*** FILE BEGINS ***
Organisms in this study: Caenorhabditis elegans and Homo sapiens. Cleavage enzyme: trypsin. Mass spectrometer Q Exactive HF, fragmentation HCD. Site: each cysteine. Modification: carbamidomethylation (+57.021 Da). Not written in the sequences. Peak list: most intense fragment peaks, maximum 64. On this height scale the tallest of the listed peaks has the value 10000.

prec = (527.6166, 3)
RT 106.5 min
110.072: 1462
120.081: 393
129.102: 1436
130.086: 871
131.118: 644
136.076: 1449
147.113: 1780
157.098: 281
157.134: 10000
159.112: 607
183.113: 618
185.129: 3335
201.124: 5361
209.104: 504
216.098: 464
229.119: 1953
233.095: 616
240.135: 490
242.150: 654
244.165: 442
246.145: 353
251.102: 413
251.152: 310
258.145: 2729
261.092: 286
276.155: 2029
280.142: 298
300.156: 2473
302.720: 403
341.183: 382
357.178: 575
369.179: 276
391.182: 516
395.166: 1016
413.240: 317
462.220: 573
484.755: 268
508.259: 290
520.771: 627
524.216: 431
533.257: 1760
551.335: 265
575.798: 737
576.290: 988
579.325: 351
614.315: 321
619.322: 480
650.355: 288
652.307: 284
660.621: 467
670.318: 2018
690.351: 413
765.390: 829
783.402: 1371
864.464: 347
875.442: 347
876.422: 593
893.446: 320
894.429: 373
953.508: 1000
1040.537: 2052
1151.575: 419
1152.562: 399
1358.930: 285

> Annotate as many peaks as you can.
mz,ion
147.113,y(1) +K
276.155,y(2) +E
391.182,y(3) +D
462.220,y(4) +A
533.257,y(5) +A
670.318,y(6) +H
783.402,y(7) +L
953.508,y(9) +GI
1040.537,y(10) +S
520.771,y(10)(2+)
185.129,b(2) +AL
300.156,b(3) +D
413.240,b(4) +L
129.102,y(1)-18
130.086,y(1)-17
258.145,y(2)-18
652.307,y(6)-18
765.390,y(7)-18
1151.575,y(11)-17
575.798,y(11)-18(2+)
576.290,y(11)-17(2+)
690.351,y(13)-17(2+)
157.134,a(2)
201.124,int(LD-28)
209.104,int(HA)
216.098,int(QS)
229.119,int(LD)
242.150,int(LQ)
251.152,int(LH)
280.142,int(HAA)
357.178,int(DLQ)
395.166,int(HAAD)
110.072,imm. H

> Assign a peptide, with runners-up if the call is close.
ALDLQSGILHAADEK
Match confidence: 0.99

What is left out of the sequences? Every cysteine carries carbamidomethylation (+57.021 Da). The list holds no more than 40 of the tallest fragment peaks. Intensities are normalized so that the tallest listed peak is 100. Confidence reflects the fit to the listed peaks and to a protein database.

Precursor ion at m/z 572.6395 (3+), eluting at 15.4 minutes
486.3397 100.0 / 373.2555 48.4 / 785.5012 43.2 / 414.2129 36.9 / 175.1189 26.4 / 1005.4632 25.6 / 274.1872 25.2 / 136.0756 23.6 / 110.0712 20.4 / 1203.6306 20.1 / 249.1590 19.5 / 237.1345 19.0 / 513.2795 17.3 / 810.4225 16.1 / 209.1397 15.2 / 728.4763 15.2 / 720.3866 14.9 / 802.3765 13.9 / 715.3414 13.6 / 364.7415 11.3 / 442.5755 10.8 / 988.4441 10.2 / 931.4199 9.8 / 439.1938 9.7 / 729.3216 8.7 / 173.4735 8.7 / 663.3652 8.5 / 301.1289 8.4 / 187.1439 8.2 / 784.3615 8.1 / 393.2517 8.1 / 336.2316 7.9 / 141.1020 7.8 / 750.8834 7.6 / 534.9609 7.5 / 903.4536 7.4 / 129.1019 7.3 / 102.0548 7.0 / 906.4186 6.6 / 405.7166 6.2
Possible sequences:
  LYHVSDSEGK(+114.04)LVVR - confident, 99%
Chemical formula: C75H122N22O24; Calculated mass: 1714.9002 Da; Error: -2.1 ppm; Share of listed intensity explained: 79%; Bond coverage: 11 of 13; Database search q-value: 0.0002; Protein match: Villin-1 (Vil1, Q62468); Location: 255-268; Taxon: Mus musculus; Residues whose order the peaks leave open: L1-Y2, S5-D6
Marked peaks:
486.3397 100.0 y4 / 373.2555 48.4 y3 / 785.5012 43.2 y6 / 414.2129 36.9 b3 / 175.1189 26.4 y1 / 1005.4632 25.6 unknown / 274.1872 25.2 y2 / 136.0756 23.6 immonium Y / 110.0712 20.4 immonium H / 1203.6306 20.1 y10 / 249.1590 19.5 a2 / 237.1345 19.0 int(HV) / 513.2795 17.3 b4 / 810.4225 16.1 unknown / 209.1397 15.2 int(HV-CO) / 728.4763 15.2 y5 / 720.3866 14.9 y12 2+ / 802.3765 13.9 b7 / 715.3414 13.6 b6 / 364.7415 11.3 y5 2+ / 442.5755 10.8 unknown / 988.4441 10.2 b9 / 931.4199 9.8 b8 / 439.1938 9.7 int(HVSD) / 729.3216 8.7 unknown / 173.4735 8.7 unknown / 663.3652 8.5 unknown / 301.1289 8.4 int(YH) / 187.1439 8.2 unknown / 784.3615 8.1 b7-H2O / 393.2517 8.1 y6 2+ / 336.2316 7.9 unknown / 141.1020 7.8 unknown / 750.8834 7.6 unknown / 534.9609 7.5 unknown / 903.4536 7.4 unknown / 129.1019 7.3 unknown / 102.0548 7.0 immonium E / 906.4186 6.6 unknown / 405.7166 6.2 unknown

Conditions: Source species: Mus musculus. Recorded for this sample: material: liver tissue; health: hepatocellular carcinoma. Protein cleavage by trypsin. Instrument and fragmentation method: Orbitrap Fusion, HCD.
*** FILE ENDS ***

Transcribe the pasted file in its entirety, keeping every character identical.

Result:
Organisms in this study: Caenorhabditis elegans and Homo sapiens. Cleavage enzyme: trypsin. Mass spectrometer Q Exactive HF, fragmentation HCD. Site: each cysteine. Modification: carbamidomethylation (+57.021 Da). Not written in the sequences. Peak list: most intense fragment peaks, maximum 64. On this height scale the tallest of the listed peaks has the value 10000.

prec = (527.6166, 3)
RT 106.5 min
110.072: 1462
120.081: 393
129.102: 1436
130.086: 871
131.118: 644
136.076: 1449
147.113: 1780
157.098: 281
157.134: 10000
159.112: 607
183.113: 618
185.129: 3335
201.124: 5361
209.104: 504
216.098: 464
229.119: 1953
233.095: 616
240.135: 490
242.150: 654
244.165: 442
246.145: 353
251.102: 413
251.152: 310
258.145: 2729
261.092: 286
276.155: 2029
280.142: 298
300.156: 2473
302.720: 403
341.183: 382
357.178: 575
369.179: 276
391.182: 516
395.166: 1016
413.240: 317
462.220: 573
484.755: 268
508.259: 290
520.771: 627
524.216: 431
533.257: 1760
551.335: 265
575.798: 737
576.290: 988
579.325: 351
614.315: 321
619.322: 480
650.355: 288
652.307: 284
660.621: 467
670.318: 2018
690.351: 413
765.390: 829
783.402: 1371
864.464: 347
875.442: 347
876.422: 593
893.446: 320
894.429: 373
953.508: 1000
1040.537: 2052
1151.575: 419
1152.562: 399
1358.930: 285

> Annotate as many peaks as you can.
mz,ion
147.113,y(1) +K
276.155,y(2) +E
391.182,y(3) +D
462.220,y(4) +A
533.257,y(5) +A
670.318,y(6) +H
783.402,y(7) +L
953.508,y(9) +GI
1040.537,y(10) +S
520.771,y(10)(2+)
185.129,b(2) +AL
300.156,b(3) +D
413.240,b(4) +L
129.102,y(1)-18
130.086,y(1)-17
258.145,y(2)-18
652.307,y(6)-18
765.390,y(7)-18
1151.575,y(11)-17
575.798,y(11)-18(2+)
576.290,y(11)-17(2+)
690.351,y(13)-17(2+)
157.134,a(2)
201.124,int(LD-28)
209.104,int(HA)
216.098,int(QS)
229.119,int(LD)
242.150,int(LQ)
251.152,int(LH)
280.142,int(HAA)
357.178,int(DLQ)
395.166,int(HAAD)
110.072,imm. H

> Assign a peptide, with runners-up if the call is close.
ALDLQSGILHAADEK
Match confidence: 0.99

What is left out of the sequences? Every cysteine carries carbamidomethylation (+57.021 Da). The list holds no more than 40 of the tallest fragment peaks. Intensities are normalized so that the tallest listed peak is 100. Confidence reflects the fit to the listed peaks and to a protein database.

Precursor ion at m/z 572.6395 (3+), eluting at 15.4 minutes
486.3397 100.0 / 373.2555 48.4 / 785.5012 43.2 / 414.2129 36.9 / 175.1189 26.4 / 1005.4632 25.6 / 274.1872 25.2 / 136.0756 23.6 / 110.0712 20.4 / 1203.6306 20.1 / 249.1590 19.5 / 237.1345 19.0 / 513.2795 17.3 / 810.4225 16.1 / 209.1397 15.2 / 728.4763 15.2 / 720.3866 14.9 / 802.3765 13.9 / 715.3414 13.6 / 364.7415 11.3 / 442.5755 10.8 / 988.4441 10.2 / 931.4199 9.8 / 439.1938 9.7 / 729.3216 8.7 / 173.4735 8.7 / 663.3652 8.5 / 301.1289 8.4 / 187.1439 8.2 / 784.3615 8.1 / 393.2517 8.1 / 336.2316 7.9 / 141.1020 7.8 / 750.8834 7.6 / 534.9609 7.5 / 903.4536 7.4 / 129.1019 7.3 / 102.0548 7.0 / 906.4186 6.6 / 405.7166 6.2
Possible sequences:
  LYHVSDSEGK(+114.04)LVVR - confident, 99%
Chemical formula: C75H122N22O24; Calculated mass: 1714.9002 Da; Error: -2.1 ppm; Share of listed intensity explained: 79%; Bond coverage: 11 of 13; Database search q-value: 0.0002; Protein match: Villin-1 (Vil1, Q62468); Location: 255-268; Taxon: Mus musculus; Residues whose order the peaks leave open: L1-Y2, S5-D6
Marked peaks:
486.3397 100.0 y4 / 373.2555 48.4 y3 / 785.5012 43.2 y6 / 414.2129 36.9 b3 / 175.1189 26.4 y1 / 1005.4632 25.6 unknown / 274.1872 25.2 y2 / 136.0756 23.6 immonium Y / 110.0712 20.4 immonium H / 1203.6306 20.1 y10 / 249.1590 19.5 a2 / 237.1345 19.0 int(HV) / 513.2795 17.3 b4 / 810.4225 16.1 unknown / 209.1397 15.2 int(HV-CO) / 728.4763 15.2 y5 / 720.3866 14.9 y12 2+ / 802.3765 13.9 b7 / 715.3414 13.6 b6 / 364.7415 11.3 y5 2+ / 442.5755 10.8 unknown / 988.4441 10.2 b9 / 931.4199 9.8 b8 / 439.1938 9.7 int(HVSD) / 729.3216 8.7 unknown / 173.4735 8.7 unknown / 663.3652 8.5 unknown / 301.1289 8.4 int(YH) / 187.1439 8.2 unknown / 784.3615 8.1 b7-H2O / 393.2517 8.1 y6 2+ / 336.2316 7.9 unknown / 141.1020 7.8 unknown / 750.8834 7.6 unknown / 534.9609 7.5 unknown / 903.4536 7.4 unknown / 129.1019 7.3 unknown / 102.0548 7.0 immonium E / 906.4186 6.6 unknown / 405.7166 6.2 unknown

Conditions: Source species: Mus musculus. Recorded for this sample: material: liver tissue; health: hepatocellular carcinoma. Protein cleavage by trypsin. Instrument and fragmentation method: Orbitrap Fusion, HCD.